Archives for posts with tag: travel

We have a chalkboard on the wall in the kitchen.  Typically, I would put little sayings on it from time to time or I would forget and leave something up there for way longer than it should be.  But the chalkboard has seen some new life this month because everyday day Michael is using it to do the official countdown to Christmas.  Basically what you see are the words.  “Days until Christmas” then a smear of erased chalk marks and in that smear, the current number of days left.  He is excited for the holiday and all it represents and brings and of course, time off from school!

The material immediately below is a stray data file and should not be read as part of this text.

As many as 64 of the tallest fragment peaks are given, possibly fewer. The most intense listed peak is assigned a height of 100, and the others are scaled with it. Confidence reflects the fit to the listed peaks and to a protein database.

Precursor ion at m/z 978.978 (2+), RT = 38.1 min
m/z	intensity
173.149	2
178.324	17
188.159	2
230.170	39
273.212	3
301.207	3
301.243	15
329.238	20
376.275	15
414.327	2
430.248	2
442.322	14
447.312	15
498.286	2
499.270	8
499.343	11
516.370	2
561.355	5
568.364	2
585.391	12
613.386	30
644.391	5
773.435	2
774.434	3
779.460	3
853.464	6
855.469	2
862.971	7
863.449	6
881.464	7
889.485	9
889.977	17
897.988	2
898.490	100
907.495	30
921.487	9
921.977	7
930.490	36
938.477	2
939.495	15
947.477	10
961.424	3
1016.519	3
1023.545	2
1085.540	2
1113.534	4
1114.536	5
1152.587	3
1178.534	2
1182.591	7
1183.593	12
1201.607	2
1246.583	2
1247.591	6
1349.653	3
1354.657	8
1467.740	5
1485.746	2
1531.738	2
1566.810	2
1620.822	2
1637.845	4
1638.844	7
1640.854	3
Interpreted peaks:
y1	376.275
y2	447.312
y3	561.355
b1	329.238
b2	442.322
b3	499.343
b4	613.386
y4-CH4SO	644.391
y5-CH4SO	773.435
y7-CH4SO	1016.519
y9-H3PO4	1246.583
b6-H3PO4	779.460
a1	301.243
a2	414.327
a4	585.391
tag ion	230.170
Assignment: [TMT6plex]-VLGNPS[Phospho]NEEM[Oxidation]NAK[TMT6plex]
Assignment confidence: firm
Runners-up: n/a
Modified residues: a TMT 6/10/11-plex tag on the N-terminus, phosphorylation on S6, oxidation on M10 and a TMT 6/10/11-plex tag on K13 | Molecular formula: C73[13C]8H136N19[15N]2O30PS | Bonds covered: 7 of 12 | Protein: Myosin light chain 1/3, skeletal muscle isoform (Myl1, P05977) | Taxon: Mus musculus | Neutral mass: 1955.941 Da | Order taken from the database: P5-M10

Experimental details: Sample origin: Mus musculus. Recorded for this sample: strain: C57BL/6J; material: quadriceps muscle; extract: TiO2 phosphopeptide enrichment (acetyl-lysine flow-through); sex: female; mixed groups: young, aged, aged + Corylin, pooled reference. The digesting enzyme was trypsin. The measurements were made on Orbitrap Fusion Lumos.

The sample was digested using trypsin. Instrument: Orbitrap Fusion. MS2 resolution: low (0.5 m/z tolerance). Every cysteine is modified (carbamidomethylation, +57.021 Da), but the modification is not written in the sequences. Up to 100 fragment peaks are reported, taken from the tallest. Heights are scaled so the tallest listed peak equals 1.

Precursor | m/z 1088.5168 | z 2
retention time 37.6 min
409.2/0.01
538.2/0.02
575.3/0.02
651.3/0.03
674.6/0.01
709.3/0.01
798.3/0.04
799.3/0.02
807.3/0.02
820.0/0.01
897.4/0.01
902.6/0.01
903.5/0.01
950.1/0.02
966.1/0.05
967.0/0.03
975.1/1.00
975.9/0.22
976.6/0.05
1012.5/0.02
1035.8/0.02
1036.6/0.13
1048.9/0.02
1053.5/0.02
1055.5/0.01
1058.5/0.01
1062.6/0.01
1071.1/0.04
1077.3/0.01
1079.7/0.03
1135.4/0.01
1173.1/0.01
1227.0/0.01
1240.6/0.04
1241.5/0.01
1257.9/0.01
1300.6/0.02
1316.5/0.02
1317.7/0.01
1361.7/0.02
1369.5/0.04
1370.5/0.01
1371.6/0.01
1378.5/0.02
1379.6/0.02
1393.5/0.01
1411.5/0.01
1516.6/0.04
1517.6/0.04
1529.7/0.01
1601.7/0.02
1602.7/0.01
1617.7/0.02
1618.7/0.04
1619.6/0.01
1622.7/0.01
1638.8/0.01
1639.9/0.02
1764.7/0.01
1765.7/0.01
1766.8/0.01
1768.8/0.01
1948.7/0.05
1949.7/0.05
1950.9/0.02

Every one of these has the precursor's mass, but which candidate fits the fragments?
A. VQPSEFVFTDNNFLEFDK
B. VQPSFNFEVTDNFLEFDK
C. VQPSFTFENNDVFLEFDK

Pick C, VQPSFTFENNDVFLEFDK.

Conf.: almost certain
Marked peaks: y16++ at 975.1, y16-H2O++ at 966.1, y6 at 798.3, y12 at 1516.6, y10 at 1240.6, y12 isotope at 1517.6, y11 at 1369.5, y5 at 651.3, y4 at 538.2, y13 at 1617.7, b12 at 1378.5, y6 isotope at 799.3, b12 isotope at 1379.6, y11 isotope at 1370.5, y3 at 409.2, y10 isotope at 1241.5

And as much fun as it can be to have everyone off from school, it does pose certain challenges especially for our children with special needs.   The schedule that you have in place is not one you will most likely have this week off.  I know that for us, a bit of planning for this week was very helpful to make it as fun and calm for Elizabeth.  She is our daughter who has special needs.  She has Sensory Processing Disorder ( SPD) and Dyspraxia.

So I thought I would share some of planning we did for Elizabeth.


By this I do not mean anything related to the wonderful holiday cookies. I am referencing the sensory  diet that so many of our children have.  It is hard to maintain it with a vacation week but it is so very helpful to try your best.